To date, many security experts have addressed the needs of IT, IoT and OT networks separately. However, as companies embrace and drive their digital transformation, these networks and the cloud are rapidly converging.
Security and risk professionals should consider Zero Trust strategies to mitigate risk in these hybrid IT/IoT/OT/cloud environments. Starting from a ‘never trust, always verify’ mindset will limit the impact of breaches wherever they occur.
In relation to the cloud, businesses – especially security teams – resisted it for a while. Except in very sensitive areas such as OT and nuclear power generation, this battle will largely be lost because the analytical capabilities of cloud services from service and security providers will be of so much value to operations.
The day will come when a business will be able to view all its assets on a network map, regardless of where they are or what they are. And security professionals will be able to holistically manage cyber risk across all domains and facilities.
The SolarWinds supply chain attack was the most notable attack of 2020, giving threat actors direct access to various organizations and their systems.
With all the risks associated with the supply chain, organizations must mitigate risk and improve supply chain resilience.
SolarWinds is probably the most complex intelligence operation known to the public. The resources needed to detect the development of this campaign are not available to all but the top 0.1% of businesses. We must therefore build resilient security architectures that will prevent commoditized breach techniques and tools and limit the impact of events like SolarWinds.
Organizations should adopt a Zero Trust approach to IT operations and security tools like SolarWinds again. Limit access to systems, applications and networks to only those manufacturers or consultants who need access to them. This way, when the next compromised software update is downloaded, the communication of the threat is blocked.
Attacks on critical infrastructure are persistent and widespread, and can have a major impact on everything from business processes to revenue to human lives. The Oldsmar water plant incident is just one recent example. Going forward, we must do better to protect our critical infrastructure and reduce the impact of these risks as much as possible.
We need a comprehensive strategy to protect critical infrastructure. There are areas for governments to improve to increase regulation of critical infrastructure. NERC CIP can be a model for other critical infrastructure such as water treatment systems.
Our supply chain is vulnerable to malicious actors and disruptions due to geopolitical events. Governments also have a role to play here. When it comes to cyber-attacks, there has been a significant focus on who is responsible for the attack, especially when it comes to state-connected actors.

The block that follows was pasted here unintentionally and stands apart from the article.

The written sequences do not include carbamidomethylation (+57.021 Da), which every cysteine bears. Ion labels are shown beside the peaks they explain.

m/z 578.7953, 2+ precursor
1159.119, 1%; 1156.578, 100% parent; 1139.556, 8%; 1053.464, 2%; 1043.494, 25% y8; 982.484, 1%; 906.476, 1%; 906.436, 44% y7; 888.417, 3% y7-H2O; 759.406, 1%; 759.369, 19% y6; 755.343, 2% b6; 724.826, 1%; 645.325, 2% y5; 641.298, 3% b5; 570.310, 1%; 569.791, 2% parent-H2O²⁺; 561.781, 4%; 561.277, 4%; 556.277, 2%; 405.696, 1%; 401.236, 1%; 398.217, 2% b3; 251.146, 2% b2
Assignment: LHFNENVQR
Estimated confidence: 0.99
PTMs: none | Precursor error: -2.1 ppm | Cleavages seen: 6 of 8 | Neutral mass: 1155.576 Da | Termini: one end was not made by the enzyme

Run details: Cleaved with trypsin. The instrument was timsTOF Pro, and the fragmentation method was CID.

Critical infrastructure asset owners and operators can best spend their valuable resources to limit the impact of any breach through Zero Trust strategies and have a consistently tested incident response plan.
The recent transition of people working in corporate locations to home offices poses several challenges for security teams and companies. There are some risks associated with remote access and organizations need to improve their cybersecurity posture.
Many businesses have put together remote access solutions with the onset of the pandemic. In relation to Oldsmar, TeamViewer was probably a quick solution purchased and installed without the normal architecture and security reviews.
Oldsmar had already upgraded to a more secure remote access solution but was unable to disable the temporary TeamViewer solution.
To prevent breaches like Oldsmar, continuous asset inventory is a must.
With the Zero Trust strategy, organizations remove or turn off unused, unnecessary hardware, software and features to reduce the organization’s attack surface.
Also, with the Zero Trust strategy, we highly segment user accounts to reduce the risk of credential theft.
Securing Your IoT Devices – Context Matters
New technologies that improve business productivity and strengthen our society continue to emerge, but they also bring unknown challenges to critical infrastructure efficiency, reliability and cybersecurity.
Understanding the context of the risks these devices present is crucial to mitigating them successfully and sustainably. It is the responsibility of cybersecurity experts to advise business stakeholders on the best way forward.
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